Thursday, May 31, 2007
The Irish Commision for Communication Regulation (ComReg) announced today officially that an Irish-Austrian Consortium wins competition for the provision of ENUM services in Ireland.
December 19, 2006 I wondered what was going on and see, instantly they re-acted and immediately afterwards ENUM went into commercial service in Ireland:
IENUM, the Irish ENUM Registry opened service today. Some snippets from the news:
IENUM Limited, a 70% subsidiary of the IE Domain Registry (IEDR), today announced the availability of user ENUM (Electronic Numbering) services for telephone number holders in Ireland.
Ireland is now the seventh country to announce the availability of ENUM services. IENUM Limited was selected as the Tier 1 ENUM registry following the first international commercial tender process. The IEDR's partner in the IENUM consortium is Internet Privatstiftung Austria (IPA), the Austrian organisation which operates the .at domain name and provided the first commercial ENUM registry service in the world.
ENUM domains can now be registered at www.my-enum.ie for Geographic telephone numbers (eg 01 or 045 etc), Mobile phone numbers, '076' Voice over Internet Protocol (VoIP) numbers, and '0700' Personal Number Service numbers. The cost of an ENUM domain is 1 euro per month plus a validation fee, currently 25 euro payable on first registration, and 5 euro on revalidation.
ComReg's Chairperson, Mike Byrne, said: ComReg is encouraged to see the emergence of ENUM as a full commercial service in Ireland today. ENUM has the potential to be a key enabler of advanced IP-based services. ComReg has been to the fore in encouraging the development of ENUM in Ireland and we are pleased to welcome the opening of IENUM's service which we see as an innovative and potentially valuable new communications facility for Irish consumers.BTW, next week I will be chairing the ENUM and VoIP Peering Forum 2007 in Berlin, and Mike Byrne will speak about ENUM from a Regulators Perspective. The two day conference will feature also other very interesting speakers:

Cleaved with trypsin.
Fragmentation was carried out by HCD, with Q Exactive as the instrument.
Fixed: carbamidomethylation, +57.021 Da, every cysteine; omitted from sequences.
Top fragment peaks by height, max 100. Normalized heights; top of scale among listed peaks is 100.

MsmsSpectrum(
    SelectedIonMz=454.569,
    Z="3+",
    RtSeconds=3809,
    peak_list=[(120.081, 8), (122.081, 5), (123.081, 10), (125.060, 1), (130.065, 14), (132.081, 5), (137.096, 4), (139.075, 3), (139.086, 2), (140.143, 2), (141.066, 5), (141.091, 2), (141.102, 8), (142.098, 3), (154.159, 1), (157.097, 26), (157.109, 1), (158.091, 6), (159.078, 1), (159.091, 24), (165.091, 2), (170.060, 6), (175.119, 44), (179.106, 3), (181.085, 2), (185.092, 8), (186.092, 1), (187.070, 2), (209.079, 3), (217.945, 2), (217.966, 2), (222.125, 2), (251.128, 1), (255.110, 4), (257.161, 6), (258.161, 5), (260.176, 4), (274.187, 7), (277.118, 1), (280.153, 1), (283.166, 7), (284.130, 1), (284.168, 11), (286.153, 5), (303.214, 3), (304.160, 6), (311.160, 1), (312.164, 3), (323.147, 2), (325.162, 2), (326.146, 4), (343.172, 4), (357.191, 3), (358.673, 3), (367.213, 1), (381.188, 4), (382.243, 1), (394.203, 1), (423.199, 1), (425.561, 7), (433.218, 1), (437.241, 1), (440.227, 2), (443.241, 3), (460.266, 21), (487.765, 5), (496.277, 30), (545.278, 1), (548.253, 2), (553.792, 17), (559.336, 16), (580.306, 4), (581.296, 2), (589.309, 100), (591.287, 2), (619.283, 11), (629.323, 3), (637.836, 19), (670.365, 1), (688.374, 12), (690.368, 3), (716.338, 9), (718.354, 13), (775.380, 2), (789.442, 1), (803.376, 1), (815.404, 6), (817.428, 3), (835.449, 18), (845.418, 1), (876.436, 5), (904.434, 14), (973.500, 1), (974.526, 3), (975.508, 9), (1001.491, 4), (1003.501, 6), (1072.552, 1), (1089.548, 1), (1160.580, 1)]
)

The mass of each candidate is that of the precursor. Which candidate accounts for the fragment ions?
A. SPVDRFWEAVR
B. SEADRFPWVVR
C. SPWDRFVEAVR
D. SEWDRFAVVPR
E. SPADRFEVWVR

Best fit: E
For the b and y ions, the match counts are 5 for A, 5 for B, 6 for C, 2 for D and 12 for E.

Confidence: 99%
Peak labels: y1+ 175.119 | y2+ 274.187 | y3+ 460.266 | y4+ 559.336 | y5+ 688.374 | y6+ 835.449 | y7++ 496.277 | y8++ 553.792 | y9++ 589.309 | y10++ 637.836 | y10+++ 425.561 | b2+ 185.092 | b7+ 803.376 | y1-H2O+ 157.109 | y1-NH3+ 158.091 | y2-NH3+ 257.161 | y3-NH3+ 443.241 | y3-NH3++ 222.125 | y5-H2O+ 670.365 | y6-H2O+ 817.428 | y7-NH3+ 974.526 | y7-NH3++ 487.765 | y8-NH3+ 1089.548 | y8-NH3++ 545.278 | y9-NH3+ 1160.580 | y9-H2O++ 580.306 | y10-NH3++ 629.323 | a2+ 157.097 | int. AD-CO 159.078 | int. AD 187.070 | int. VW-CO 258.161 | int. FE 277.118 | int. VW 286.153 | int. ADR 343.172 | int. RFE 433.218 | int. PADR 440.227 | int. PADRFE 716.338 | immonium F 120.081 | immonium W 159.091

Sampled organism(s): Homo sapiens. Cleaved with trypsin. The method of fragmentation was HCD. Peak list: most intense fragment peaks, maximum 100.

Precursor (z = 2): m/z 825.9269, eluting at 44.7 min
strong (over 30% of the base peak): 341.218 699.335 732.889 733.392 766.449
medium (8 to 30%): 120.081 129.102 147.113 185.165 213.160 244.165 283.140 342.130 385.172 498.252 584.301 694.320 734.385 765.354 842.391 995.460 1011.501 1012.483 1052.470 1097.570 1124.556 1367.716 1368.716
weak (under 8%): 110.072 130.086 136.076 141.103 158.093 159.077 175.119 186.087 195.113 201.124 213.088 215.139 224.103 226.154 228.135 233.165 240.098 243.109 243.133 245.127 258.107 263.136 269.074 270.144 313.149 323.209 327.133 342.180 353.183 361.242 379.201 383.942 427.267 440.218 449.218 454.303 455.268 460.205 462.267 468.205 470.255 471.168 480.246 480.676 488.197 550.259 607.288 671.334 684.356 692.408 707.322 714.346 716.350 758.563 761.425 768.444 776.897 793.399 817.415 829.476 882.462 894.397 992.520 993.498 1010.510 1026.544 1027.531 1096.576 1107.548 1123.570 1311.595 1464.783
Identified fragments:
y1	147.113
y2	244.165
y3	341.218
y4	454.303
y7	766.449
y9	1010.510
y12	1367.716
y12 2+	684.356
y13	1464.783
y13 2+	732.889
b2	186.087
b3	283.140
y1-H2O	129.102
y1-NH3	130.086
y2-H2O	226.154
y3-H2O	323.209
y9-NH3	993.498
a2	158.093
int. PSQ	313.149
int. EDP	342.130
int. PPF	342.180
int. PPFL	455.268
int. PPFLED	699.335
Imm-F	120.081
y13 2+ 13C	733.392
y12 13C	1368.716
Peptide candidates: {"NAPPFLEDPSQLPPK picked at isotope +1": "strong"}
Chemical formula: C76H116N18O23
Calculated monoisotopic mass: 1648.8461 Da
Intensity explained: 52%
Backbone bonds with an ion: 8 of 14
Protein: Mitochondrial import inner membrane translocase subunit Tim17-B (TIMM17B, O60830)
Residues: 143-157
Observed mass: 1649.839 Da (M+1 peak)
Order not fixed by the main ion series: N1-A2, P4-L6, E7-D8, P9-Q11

Carsten Schiefner (DT, RIPE and Denic), Andrzej Bartosiewicz (NASK), John Horrocks (ETSI), Kim Fullbrook (O2 UK, GSMA), Robert Schischka (enum.at), Thomas de Haan (Ministry of Economic Affairs, NL), Chan-Ki Park (NIDA, Korea), Rodrigue Ullens (Voxbone), Xavier Casajoana (VozTelecom), Wilhelm Wimmreuter, Pieter Nooren (TNO, NL), Tony Holmes (BT, ENUM UK, ETSI), Ondrej Filip (CZ.NIC) and last, but not least Richard Shockey (Neustar, IETF ENUM).
On Monday afternoon, Adrian Georgescu (AG Projects) will lead a half-day interactive workshop on sucessfull business model for ENUM.
My presentation can be retrieved from here.
Tuesday, May 01, 2007
So what may happen? Some service providers will implement SIP servers and their customers will live happy with them and the available user equipment for the next 4 years.
Others will implement expensive "IMS" R4 (softswitches), spend much money again to upgrade to R5, R6, R7 and R8. Since no mobile equipment is available, this will mostly be fixed line operators doing PSTN replacement - i.e. investing into a shrinking market.
More about IMS R4 see Brough Turner "Lessons learned implementing IMS" (short) and the full story here.
Operators await 3GPP Release 7. At least anecdotally, several operators have suggested that 3GPP Release 7 is the first complete, stable, and consistent version they will fully deploy.
He is not saying what operators - I assume he means mobile operators (talking about R7).
Some fixed operators are not waiting - they are planning to deploy the incomplete ETSI TISPAN R1.
One could believe the whole IMS idea is a plot by the mobile operators to kill the wireline operators completely.